World’s Ugliest Dog competition celebrates 25th year of ugliness

Will another Chinese crested win the trophy?

WRITTEN BY: Chelsie Lacny
Sam, the World's Ugliest Dog for three consecutive years (2003-2005)
Image Source: spierzchala via flickr
Sam, the World's Ugliest Dog for three consecutive years (2003-2005)

The World’s Ugliest Dog contest will be held once again at the Sonoma-Marin Fair in Petaluma, Calif. this Friday.

In a world obsessed with aesthetics and the perfect body image, the existence of a competition that showers the ugly with gifts and attention is a little unusual. Still, everybody seems to crave a little ugly in their lives, because this event usually expects 2,000-3,000 people to be in attendance. Since this is not a beauty pageant, and we can’t get our kicks by parading ugly humans around a stage, dogs are the perfect outlet to satisfy our need to witness some floppy tongues and bulging eyes.

This year nearly 30 animals are expected to be entered into the competition. These ugly pooches hail from all over the country, and some have even gone through the competition before. While there is a decent mix of breeds, the Chinese cresteds are consistently the ugliest and have stolen the show during the majority of the event’s history. It’ll be interesting to see which animal wins the title this year. Will one of the Chinese cresteds win top prize this year, or will one of the other lovable pups win the judges’ hearts?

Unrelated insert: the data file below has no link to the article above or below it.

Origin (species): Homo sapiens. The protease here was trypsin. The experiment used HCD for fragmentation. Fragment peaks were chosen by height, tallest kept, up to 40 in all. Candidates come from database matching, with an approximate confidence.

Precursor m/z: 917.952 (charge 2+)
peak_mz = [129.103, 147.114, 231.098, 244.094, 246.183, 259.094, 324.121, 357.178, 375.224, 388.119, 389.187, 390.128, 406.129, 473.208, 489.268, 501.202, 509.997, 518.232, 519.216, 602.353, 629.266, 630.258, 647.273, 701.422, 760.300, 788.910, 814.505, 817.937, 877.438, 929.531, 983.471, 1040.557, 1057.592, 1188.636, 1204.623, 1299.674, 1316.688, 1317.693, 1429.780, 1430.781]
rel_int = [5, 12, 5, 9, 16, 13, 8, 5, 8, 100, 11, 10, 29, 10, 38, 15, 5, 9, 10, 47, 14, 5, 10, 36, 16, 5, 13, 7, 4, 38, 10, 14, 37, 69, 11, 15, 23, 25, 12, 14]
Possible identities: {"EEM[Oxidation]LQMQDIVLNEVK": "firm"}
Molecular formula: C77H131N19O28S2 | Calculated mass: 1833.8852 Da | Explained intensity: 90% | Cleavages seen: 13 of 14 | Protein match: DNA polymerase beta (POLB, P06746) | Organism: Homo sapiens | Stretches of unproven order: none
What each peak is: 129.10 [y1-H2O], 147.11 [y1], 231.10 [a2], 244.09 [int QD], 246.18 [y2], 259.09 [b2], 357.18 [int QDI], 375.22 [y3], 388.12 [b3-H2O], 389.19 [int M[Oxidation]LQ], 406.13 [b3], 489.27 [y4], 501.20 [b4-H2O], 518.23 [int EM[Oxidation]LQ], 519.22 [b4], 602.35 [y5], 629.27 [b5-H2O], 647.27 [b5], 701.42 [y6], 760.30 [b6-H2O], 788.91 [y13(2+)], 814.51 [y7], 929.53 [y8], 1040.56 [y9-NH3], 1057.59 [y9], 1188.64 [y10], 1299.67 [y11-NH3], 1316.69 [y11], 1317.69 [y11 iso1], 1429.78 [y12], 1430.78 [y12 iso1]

The winner of the competition will receive a $1,500 cash prize, as well as a photo session with Official World’s Ugliest Dog Contest Photographer Kira Stackhouse and a catered dinner from The Sheraton Sonoma County- Petaluma. Other prizes will be handed out during the event, including a basket of dog toys, pet services valued at $250 from Fit ‘N’ Furry and another $250 in prizes from Paradise Pet Resort.

This year there is also an online voting poll set up for the contestants. This is all for entertainment purposes only, and the winner will be chosen and announced by a panel of judges on Friday.  

Organizer Vicki DeArmon is pleased with the success of the show—this is its 25th event, and its popularity is bigger than anybody would have dreamed in the early days of the event. “In a way, we all love an ugly dog, and we love the underdog,” she said. “When you go into a shelter and see a dog that may not normally be adopted, your heart calls to that dog. The contest is a humorous relief that makes the world a little lighter. These are some of the best dog owners in the world. Some of them take it very seriously. I think a few hearts have been broken when they haven’t been the winner.”

Despite the owner’s grief at losing, I’m sure the dogs won’t be upset. They are probably thrilled just for the attention.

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